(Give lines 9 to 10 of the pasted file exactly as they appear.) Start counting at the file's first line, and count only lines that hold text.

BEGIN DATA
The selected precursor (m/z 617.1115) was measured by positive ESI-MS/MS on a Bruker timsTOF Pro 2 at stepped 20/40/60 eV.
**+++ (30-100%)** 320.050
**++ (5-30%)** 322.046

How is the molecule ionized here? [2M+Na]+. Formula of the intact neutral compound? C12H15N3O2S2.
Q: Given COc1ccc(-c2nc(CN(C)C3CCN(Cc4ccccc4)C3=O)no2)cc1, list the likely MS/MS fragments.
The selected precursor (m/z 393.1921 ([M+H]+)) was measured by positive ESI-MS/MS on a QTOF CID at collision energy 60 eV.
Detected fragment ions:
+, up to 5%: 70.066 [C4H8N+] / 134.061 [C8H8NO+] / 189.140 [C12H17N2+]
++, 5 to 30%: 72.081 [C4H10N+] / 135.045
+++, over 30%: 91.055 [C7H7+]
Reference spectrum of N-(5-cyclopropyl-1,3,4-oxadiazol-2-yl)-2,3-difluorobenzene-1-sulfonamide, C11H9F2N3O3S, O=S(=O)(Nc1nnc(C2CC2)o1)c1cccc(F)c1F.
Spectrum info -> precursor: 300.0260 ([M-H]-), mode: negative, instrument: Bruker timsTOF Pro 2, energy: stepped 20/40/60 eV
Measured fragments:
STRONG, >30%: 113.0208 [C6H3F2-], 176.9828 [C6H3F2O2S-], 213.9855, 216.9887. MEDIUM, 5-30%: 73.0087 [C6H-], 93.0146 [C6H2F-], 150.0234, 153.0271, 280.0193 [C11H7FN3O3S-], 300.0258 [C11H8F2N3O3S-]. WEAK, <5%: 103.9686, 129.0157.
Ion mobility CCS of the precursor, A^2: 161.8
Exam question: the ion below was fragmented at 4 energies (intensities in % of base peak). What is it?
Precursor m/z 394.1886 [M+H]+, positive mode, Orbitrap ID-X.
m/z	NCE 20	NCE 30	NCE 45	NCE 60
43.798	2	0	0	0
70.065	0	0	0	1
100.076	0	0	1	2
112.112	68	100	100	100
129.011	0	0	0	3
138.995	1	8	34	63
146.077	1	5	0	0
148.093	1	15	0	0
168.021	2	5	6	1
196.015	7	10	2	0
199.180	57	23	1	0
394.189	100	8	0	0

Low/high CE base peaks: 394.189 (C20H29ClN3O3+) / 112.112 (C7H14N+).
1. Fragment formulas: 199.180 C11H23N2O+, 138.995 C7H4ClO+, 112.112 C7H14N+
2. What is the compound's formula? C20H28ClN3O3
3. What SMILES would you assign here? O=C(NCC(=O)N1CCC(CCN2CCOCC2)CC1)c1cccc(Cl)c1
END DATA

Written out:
++, 5 to 30%: 72.081 [C4H10N+] / 135.045
+++, over 30%: 91.055 [C7H7+]